The 580-strong student body of Duke Ellington School of the Arts showed up Tuesday to hear alumnus Dave Chappelle speak. The crowd of Washington, D.C. high school students may have been expecting an apology for the comedian’s Netflix show “The Closer,” but what they received was far different.
Chappelle graduated from the school in 1991, according to Fox News.
In “The Closer,” Chappelle jokes about discrimination against African Americans and contrasts it with discrimination against the LGBTQ+ community. The comedy special was panned by LGBTQ+ groups, who subsequently demanded Netflix remove the piece from its service. Some Netflix employees protested against Chappelle’s jokes about transgender people.
Politico reported they spoke with people who attended Chappelle’s talk with students at his alma mater.
“I’m 16 and I think you’re childish,” one student reportedly chided the comedian. The same student allegedly called Chappelle a “bigot.” Politico reported Chappelle spokeswoman Carla Simms confirmed those comments.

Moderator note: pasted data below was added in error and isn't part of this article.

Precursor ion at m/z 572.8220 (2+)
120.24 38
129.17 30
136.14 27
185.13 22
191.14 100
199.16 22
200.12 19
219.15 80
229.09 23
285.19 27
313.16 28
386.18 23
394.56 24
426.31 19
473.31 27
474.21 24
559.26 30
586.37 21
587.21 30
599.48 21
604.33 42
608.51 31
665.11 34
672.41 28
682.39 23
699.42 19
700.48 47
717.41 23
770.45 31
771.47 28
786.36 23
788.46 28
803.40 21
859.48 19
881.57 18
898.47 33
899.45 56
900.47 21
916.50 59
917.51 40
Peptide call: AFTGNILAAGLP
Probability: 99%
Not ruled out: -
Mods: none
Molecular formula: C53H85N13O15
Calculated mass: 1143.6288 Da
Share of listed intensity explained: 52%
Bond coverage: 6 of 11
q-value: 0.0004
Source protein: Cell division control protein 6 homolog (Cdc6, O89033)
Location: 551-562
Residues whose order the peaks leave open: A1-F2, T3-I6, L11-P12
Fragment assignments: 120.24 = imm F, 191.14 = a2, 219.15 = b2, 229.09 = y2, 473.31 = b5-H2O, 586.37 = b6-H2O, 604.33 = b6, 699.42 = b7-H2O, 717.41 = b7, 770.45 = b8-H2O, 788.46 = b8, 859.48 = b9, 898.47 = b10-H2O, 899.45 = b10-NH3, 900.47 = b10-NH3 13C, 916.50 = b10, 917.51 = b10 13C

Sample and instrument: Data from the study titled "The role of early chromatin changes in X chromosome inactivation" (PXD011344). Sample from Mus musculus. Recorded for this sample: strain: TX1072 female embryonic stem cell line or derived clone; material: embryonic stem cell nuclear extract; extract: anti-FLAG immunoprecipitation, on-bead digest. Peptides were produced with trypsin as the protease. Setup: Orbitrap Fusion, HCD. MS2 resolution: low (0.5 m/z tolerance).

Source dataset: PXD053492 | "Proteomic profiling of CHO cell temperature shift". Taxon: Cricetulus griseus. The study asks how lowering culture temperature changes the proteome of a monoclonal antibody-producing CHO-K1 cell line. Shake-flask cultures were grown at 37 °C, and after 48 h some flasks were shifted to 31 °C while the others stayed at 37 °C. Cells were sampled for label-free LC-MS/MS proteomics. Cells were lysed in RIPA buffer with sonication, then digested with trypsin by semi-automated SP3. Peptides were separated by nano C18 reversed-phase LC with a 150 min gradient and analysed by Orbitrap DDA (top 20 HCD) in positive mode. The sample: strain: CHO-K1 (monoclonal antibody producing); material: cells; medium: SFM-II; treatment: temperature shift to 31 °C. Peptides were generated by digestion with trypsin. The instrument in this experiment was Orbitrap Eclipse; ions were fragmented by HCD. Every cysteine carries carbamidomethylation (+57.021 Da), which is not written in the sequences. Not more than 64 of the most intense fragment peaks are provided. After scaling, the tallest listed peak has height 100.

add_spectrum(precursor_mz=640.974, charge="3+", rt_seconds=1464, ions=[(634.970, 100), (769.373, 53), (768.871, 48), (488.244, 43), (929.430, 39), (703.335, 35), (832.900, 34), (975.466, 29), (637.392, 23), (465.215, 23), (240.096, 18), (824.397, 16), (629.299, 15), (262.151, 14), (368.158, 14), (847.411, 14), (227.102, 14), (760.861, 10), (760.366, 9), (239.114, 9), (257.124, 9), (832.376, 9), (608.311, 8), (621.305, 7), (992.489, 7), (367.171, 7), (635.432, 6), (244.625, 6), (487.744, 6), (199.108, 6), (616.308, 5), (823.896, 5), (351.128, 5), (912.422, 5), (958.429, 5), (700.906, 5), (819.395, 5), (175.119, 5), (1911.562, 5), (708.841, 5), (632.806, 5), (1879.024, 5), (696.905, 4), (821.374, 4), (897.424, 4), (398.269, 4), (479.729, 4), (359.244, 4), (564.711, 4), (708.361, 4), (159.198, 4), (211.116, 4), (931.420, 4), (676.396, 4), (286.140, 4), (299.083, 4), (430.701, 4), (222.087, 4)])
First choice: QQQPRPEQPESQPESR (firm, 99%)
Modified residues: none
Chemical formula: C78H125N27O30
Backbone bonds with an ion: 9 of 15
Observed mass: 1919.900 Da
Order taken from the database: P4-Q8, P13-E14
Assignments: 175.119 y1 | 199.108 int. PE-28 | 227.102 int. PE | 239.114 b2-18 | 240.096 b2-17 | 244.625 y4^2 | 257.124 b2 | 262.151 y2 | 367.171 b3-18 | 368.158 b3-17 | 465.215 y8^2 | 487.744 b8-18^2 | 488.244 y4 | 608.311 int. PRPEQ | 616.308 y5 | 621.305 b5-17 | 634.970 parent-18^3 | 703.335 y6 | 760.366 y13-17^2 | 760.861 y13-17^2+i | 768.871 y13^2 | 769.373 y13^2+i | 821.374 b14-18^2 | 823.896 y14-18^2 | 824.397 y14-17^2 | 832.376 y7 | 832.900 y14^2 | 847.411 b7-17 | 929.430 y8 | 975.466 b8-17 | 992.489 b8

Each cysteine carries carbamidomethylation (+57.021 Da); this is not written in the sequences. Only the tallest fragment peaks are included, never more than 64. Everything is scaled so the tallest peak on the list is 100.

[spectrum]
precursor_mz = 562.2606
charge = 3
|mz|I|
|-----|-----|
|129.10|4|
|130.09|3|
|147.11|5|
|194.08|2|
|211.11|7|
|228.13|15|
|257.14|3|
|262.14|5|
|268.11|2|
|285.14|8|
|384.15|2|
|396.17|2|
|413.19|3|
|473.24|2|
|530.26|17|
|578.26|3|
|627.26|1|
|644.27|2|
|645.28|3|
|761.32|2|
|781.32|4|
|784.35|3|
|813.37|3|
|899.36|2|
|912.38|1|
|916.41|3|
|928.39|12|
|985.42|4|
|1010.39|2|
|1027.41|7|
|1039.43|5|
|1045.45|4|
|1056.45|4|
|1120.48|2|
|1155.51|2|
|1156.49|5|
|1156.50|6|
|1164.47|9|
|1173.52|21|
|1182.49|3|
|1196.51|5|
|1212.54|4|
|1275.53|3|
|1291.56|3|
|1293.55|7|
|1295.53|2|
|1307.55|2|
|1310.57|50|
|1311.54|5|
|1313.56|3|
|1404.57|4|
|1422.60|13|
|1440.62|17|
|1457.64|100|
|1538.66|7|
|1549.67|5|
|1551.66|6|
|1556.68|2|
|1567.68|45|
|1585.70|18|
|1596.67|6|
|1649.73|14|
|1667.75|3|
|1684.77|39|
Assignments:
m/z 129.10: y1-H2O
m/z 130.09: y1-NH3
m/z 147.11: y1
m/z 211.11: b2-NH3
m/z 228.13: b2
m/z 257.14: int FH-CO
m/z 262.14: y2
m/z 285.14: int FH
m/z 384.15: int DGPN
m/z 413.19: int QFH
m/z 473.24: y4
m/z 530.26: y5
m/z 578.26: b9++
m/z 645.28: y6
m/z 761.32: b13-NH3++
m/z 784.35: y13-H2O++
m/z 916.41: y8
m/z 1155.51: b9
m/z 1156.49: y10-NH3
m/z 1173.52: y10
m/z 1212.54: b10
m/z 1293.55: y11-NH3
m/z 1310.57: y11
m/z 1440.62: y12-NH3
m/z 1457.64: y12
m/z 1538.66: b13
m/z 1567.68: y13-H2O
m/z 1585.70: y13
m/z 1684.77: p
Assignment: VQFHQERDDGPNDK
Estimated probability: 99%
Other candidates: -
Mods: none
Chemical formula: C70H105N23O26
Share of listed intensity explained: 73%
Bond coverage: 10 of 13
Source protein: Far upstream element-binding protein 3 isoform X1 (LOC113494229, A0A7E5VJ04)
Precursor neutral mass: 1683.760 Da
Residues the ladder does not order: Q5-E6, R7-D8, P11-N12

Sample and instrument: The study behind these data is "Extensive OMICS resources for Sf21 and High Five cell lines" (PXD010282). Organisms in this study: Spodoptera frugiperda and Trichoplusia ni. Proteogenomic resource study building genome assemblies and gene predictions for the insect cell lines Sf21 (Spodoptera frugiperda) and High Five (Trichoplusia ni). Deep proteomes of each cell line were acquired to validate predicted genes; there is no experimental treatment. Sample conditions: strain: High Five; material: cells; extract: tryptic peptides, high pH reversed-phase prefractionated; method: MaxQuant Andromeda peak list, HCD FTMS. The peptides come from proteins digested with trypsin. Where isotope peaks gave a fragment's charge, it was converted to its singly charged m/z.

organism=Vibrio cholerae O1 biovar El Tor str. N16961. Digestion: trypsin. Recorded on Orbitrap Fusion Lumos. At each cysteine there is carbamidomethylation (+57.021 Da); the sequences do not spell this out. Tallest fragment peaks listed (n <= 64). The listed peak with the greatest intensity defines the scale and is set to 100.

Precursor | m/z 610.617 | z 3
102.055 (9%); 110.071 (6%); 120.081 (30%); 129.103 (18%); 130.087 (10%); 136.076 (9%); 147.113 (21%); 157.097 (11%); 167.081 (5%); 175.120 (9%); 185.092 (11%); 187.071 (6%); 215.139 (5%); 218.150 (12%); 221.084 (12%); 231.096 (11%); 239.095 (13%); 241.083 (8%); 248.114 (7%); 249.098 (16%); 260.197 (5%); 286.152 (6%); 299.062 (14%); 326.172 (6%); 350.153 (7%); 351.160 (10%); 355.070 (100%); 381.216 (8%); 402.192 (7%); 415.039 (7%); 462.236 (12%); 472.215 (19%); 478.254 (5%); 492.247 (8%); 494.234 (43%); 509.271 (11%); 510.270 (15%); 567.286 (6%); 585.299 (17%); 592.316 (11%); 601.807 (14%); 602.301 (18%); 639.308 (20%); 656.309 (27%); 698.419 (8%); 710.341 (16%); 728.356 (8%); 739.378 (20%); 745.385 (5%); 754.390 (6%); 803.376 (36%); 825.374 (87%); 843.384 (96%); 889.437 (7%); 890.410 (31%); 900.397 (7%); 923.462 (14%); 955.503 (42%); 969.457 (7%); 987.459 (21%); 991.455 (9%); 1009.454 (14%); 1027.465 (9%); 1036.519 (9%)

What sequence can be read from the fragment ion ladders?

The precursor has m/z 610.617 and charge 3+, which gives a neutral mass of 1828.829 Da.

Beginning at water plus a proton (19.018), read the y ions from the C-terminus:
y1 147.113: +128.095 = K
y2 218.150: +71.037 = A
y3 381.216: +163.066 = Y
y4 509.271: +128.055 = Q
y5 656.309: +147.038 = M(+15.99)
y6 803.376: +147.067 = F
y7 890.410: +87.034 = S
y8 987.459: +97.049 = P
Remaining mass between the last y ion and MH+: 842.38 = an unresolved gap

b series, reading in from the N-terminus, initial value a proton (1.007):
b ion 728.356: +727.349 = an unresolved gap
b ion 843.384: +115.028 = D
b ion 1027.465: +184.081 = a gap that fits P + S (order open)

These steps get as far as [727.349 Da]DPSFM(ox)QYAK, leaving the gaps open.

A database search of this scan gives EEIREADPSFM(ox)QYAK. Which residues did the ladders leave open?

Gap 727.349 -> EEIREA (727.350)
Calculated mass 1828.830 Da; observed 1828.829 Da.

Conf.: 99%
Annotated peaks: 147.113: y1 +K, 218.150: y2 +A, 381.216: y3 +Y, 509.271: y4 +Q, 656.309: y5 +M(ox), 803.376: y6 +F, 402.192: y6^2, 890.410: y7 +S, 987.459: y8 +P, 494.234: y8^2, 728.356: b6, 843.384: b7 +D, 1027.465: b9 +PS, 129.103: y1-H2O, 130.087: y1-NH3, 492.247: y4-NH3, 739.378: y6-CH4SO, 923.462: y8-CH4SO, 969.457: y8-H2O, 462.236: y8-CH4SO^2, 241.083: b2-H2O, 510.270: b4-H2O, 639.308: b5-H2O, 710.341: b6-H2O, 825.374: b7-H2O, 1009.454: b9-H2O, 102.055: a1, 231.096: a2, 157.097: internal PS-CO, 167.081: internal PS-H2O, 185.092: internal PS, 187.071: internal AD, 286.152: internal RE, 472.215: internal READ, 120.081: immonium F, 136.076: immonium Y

“My friend, with all due respect, I don’t believe you could make one of the decisions I have to make on a given day,” Chappelle responded, according to Politico’s version of students recounting the event.
Fox News said the school initially re-scheduled the comedian’s appearance until April 22, 2022, because students threatened to walk out in protest. No explanation was provided why the school decided to hold the discussion on the regularly scheduled date.
“I’m better than every instrumentalist, artist, no matter what art you do in this school, right now, I’m better than all of you,” Chapelle responded to another antagonistic student. “I’m sure that will change. I’m sure you’ll be household names soon.”
According to Politico, one student yelled out, “Your comedy kills,” and Chappelle reportedly retorted, “[Black people] are killed every day.”
“The media’s not here, right?” Chappelle then asked.
The two students Politico spoke to reportedly feared school retribution and requested anonymity.
“As a parent, I have to say I have a real problem. He was being dead serious and using the n-word on the record,” said the father of one of those students, who declined to speak on the record to protect his daughter’s identity. “What kind of judgment is the school showing to allow that?”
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